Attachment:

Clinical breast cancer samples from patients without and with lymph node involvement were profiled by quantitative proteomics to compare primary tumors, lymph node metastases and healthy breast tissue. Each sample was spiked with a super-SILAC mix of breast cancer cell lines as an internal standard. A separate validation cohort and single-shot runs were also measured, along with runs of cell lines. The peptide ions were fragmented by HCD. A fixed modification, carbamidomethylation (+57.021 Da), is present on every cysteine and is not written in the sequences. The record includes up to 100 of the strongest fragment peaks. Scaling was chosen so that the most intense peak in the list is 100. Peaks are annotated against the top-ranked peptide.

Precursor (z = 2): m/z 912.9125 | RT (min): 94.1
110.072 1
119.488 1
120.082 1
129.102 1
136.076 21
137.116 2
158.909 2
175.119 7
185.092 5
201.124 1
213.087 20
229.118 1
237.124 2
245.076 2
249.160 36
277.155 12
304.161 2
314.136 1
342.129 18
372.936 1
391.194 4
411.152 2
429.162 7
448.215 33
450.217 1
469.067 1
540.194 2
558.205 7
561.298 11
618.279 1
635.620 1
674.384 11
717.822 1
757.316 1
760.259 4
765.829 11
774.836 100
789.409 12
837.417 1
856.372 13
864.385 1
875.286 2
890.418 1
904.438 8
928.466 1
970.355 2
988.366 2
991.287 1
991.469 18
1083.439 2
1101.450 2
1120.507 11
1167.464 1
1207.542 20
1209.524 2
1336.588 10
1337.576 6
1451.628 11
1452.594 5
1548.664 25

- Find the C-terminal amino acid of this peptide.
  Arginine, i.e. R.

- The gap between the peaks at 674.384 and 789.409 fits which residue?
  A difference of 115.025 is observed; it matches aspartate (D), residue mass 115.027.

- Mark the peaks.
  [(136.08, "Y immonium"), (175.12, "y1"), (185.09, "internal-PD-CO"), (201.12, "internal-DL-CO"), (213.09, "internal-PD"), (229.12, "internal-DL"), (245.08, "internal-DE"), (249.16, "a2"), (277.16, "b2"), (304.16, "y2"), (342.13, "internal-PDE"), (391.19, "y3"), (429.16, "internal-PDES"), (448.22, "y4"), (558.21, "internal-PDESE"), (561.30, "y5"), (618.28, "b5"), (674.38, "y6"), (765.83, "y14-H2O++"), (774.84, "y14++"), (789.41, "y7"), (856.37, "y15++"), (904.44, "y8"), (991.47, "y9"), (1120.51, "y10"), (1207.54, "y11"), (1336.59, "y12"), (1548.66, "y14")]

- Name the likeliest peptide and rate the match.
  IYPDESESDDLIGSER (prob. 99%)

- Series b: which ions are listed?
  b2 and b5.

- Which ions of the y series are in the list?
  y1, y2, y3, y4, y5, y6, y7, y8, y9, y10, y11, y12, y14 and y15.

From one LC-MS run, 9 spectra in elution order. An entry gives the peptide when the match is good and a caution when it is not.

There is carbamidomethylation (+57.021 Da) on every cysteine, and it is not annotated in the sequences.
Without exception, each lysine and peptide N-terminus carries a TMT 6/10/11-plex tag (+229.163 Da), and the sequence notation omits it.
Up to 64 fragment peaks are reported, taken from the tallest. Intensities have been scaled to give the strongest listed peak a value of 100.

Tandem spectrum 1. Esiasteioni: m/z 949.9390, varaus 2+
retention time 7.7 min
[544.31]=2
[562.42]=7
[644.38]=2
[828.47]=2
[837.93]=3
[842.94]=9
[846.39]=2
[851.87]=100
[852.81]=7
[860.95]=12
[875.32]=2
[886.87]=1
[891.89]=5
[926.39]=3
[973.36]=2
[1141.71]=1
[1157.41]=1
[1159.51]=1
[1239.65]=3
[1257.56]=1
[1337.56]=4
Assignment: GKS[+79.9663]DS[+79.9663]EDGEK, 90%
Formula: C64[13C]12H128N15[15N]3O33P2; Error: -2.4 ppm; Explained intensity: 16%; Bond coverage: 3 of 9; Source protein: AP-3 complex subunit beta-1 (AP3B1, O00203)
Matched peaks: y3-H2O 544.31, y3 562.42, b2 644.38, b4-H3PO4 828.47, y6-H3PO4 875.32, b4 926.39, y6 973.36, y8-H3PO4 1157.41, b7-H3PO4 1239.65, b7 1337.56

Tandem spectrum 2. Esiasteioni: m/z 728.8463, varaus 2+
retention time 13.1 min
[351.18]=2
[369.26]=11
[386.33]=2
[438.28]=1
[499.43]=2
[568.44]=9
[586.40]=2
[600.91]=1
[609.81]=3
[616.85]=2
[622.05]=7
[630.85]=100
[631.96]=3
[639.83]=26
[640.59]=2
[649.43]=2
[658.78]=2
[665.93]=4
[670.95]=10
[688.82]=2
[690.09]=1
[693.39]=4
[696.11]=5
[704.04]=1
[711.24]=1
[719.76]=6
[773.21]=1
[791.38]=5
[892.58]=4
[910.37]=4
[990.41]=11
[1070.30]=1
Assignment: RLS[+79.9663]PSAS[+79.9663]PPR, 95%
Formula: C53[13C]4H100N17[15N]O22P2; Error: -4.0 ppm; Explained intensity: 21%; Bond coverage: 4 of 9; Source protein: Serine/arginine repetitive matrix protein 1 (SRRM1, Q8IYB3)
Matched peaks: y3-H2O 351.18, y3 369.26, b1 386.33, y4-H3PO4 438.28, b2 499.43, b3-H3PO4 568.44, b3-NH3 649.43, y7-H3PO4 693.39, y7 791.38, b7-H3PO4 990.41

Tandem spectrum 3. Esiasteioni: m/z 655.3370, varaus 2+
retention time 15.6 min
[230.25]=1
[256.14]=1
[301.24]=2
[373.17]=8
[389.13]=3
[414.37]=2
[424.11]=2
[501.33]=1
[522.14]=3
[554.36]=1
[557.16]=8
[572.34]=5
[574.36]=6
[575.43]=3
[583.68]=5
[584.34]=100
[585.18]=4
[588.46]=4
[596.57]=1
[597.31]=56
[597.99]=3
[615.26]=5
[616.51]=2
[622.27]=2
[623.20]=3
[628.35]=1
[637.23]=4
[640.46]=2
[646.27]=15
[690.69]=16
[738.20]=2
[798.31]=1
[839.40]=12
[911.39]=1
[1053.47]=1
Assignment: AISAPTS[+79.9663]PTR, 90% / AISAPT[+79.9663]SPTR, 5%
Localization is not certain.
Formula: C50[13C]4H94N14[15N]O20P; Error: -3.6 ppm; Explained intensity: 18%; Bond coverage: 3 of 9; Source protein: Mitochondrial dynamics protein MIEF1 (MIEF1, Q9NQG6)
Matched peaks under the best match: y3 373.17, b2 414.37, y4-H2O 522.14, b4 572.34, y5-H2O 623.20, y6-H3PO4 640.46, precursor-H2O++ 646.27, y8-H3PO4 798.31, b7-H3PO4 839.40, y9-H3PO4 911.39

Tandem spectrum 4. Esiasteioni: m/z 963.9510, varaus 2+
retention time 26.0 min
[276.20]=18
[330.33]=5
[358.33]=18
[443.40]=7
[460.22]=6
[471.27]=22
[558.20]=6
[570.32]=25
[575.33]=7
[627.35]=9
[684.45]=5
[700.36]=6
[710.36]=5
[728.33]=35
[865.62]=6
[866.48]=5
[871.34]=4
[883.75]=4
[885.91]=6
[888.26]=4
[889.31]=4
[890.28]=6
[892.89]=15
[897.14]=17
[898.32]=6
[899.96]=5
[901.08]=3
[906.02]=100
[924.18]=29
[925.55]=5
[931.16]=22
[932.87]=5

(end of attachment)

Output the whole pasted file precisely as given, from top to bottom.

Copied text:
Clinical breast cancer samples from patients without and with lymph node involvement were profiled by quantitative proteomics to compare primary tumors, lymph node metastases and healthy breast tissue. Each sample was spiked with a super-SILAC mix of breast cancer cell lines as an internal standard. A separate validation cohort and single-shot runs were also measured, along with runs of cell lines. The peptide ions were fragmented by HCD. A fixed modification, carbamidomethylation (+57.021 Da), is present on every cysteine and is not written in the sequences. The record includes up to 100 of the strongest fragment peaks. Scaling was chosen so that the most intense peak in the list is 100. Peaks are annotated against the top-ranked peptide.

Precursor (z = 2): m/z 912.9125 | RT (min): 94.1
110.072 1
119.488 1
120.082 1
129.102 1
136.076 21
137.116 2
158.909 2
175.119 7
185.092 5
201.124 1
213.087 20
229.118 1
237.124 2
245.076 2
249.160 36
277.155 12
304.161 2
314.136 1
342.129 18
372.936 1
391.194 4
411.152 2
429.162 7
448.215 33
450.217 1
469.067 1
540.194 2
558.205 7
561.298 11
618.279 1
635.620 1
674.384 11
717.822 1
757.316 1
760.259 4
765.829 11
774.836 100
789.409 12
837.417 1
856.372 13
864.385 1
875.286 2
890.418 1
904.438 8
928.466 1
970.355 2
988.366 2
991.287 1
991.469 18
1083.439 2
1101.450 2
1120.507 11
1167.464 1
1207.542 20
1209.524 2
1336.588 10
1337.576 6
1451.628 11
1452.594 5
1548.664 25

- Find the C-terminal amino acid of this peptide.
  Arginine, i.e. R.

- The gap between the peaks at 674.384 and 789.409 fits which residue?
  A difference of 115.025 is observed; it matches aspartate (D), residue mass 115.027.

- Mark the peaks.
  [(136.08, "Y immonium"), (175.12, "y1"), (185.09, "internal-PD-CO"), (201.12, "internal-DL-CO"), (213.09, "internal-PD"), (229.12, "internal-DL"), (245.08, "internal-DE"), (249.16, "a2"), (277.16, "b2"), (304.16, "y2"), (342.13, "internal-PDE"), (391.19, "y3"), (429.16, "internal-PDES"), (448.22, "y4"), (558.21, "internal-PDESE"), (561.30, "y5"), (618.28, "b5"), (674.38, "y6"), (765.83, "y14-H2O++"), (774.84, "y14++"), (789.41, "y7"), (856.37, "y15++"), (904.44, "y8"), (991.47, "y9"), (1120.51, "y10"), (1207.54, "y11"), (1336.59, "y12"), (1548.66, "y14")]

- Name the likeliest peptide and rate the match.
  IYPDESESDDLIGSER (prob. 99%)

- Series b: which ions are listed?
  b2 and b5.

- Which ions of the y series are in the list?
  y1, y2, y3, y4, y5, y6, y7, y8, y9, y10, y11, y12, y14 and y15.

From one LC-MS run, 9 spectra in elution order. An entry gives the peptide when the match is good and a caution when it is not.

There is carbamidomethylation (+57.021 Da) on every cysteine, and it is not annotated in the sequences.
Without exception, each lysine and peptide N-terminus carries a TMT 6/10/11-plex tag (+229.163 Da), and the sequence notation omits it.
Up to 64 fragment peaks are reported, taken from the tallest. Intensities have been scaled to give the strongest listed peak a value of 100.

Tandem spectrum 1. Esiasteioni: m/z 949.9390, varaus 2+
retention time 7.7 min
[544.31]=2
[562.42]=7
[644.38]=2
[828.47]=2
[837.93]=3
[842.94]=9
[846.39]=2
[851.87]=100
[852.81]=7
[860.95]=12
[875.32]=2
[886.87]=1
[891.89]=5
[926.39]=3
[973.36]=2
[1141.71]=1
[1157.41]=1
[1159.51]=1
[1239.65]=3
[1257.56]=1
[1337.56]=4
Assignment: GKS[+79.9663]DS[+79.9663]EDGEK, 90%
Formula: C64[13C]12H128N15[15N]3O33P2; Error: -2.4 ppm; Explained intensity: 16%; Bond coverage: 3 of 9; Source protein: AP-3 complex subunit beta-1 (AP3B1, O00203)
Matched peaks: y3-H2O 544.31, y3 562.42, b2 644.38, b4-H3PO4 828.47, y6-H3PO4 875.32, b4 926.39, y6 973.36, y8-H3PO4 1157.41, b7-H3PO4 1239.65, b7 1337.56

Tandem spectrum 2. Esiasteioni: m/z 728.8463, varaus 2+
retention time 13.1 min
[351.18]=2
[369.26]=11
[386.33]=2
[438.28]=1
[499.43]=2
[568.44]=9
[586.40]=2
[600.91]=1
[609.81]=3
[616.85]=2
[622.05]=7
[630.85]=100
[631.96]=3
[639.83]=26
[640.59]=2
[649.43]=2
[658.78]=2
[665.93]=4
[670.95]=10
[688.82]=2
[690.09]=1
[693.39]=4
[696.11]=5
[704.04]=1
[711.24]=1
[719.76]=6
[773.21]=1
[791.38]=5
[892.58]=4
[910.37]=4
[990.41]=11
[1070.30]=1
Assignment: RLS[+79.9663]PSAS[+79.9663]PPR, 95%
Formula: C53[13C]4H100N17[15N]O22P2; Error: -4.0 ppm; Explained intensity: 21%; Bond coverage: 4 of 9; Source protein: Serine/arginine repetitive matrix protein 1 (SRRM1, Q8IYB3)
Matched peaks: y3-H2O 351.18, y3 369.26, b1 386.33, y4-H3PO4 438.28, b2 499.43, b3-H3PO4 568.44, b3-NH3 649.43, y7-H3PO4 693.39, y7 791.38, b7-H3PO4 990.41

Tandem spectrum 3. Esiasteioni: m/z 655.3370, varaus 2+
retention time 15.6 min
[230.25]=1
[256.14]=1
[301.24]=2
[373.17]=8
[389.13]=3
[414.37]=2
[424.11]=2
[501.33]=1
[522.14]=3
[554.36]=1
[557.16]=8
[572.34]=5
[574.36]=6
[575.43]=3
[583.68]=5
[584.34]=100
[585.18]=4
[588.46]=4
[596.57]=1
[597.31]=56
[597.99]=3
[615.26]=5
[616.51]=2
[622.27]=2
[623.20]=3
[628.35]=1
[637.23]=4
[640.46]=2
[646.27]=15
[690.69]=16
[738.20]=2
[798.31]=1
[839.40]=12
[911.39]=1
[1053.47]=1
Assignment: AISAPTS[+79.9663]PTR, 90% / AISAPT[+79.9663]SPTR, 5%
Localization is not certain.
Formula: C50[13C]4H94N14[15N]O20P; Error: -3.6 ppm; Explained intensity: 18%; Bond coverage: 3 of 9; Source protein: Mitochondrial dynamics protein MIEF1 (MIEF1, Q9NQG6)
Matched peaks under the best match: y3 373.17, b2 414.37, y4-H2O 522.14, b4 572.34, y5-H2O 623.20, y6-H3PO4 640.46, precursor-H2O++ 646.27, y8-H3PO4 798.31, b7-H3PO4 839.40, y9-H3PO4 911.39

Tandem spectrum 4. Esiasteioni: m/z 963.9510, varaus 2+
retention time 26.0 min
[276.20]=18
[330.33]=5
[358.33]=18
[443.40]=7
[460.22]=6
[471.27]=22
[558.20]=6
[570.32]=25
[575.33]=7
[627.35]=9
[684.45]=5
[700.36]=6
[710.36]=5
[728.33]=35
[865.62]=6
[866.48]=5
[871.34]=4
[883.75]=4
[885.91]=6
[888.26]=4
[889.31]=4
[890.28]=6
[892.89]=15
[897.14]=17
[898.32]=6
[899.96]=5
[901.08]=3
[906.02]=100
[924.18]=29
[925.55]=5
[931.16]=22
[932.87]=5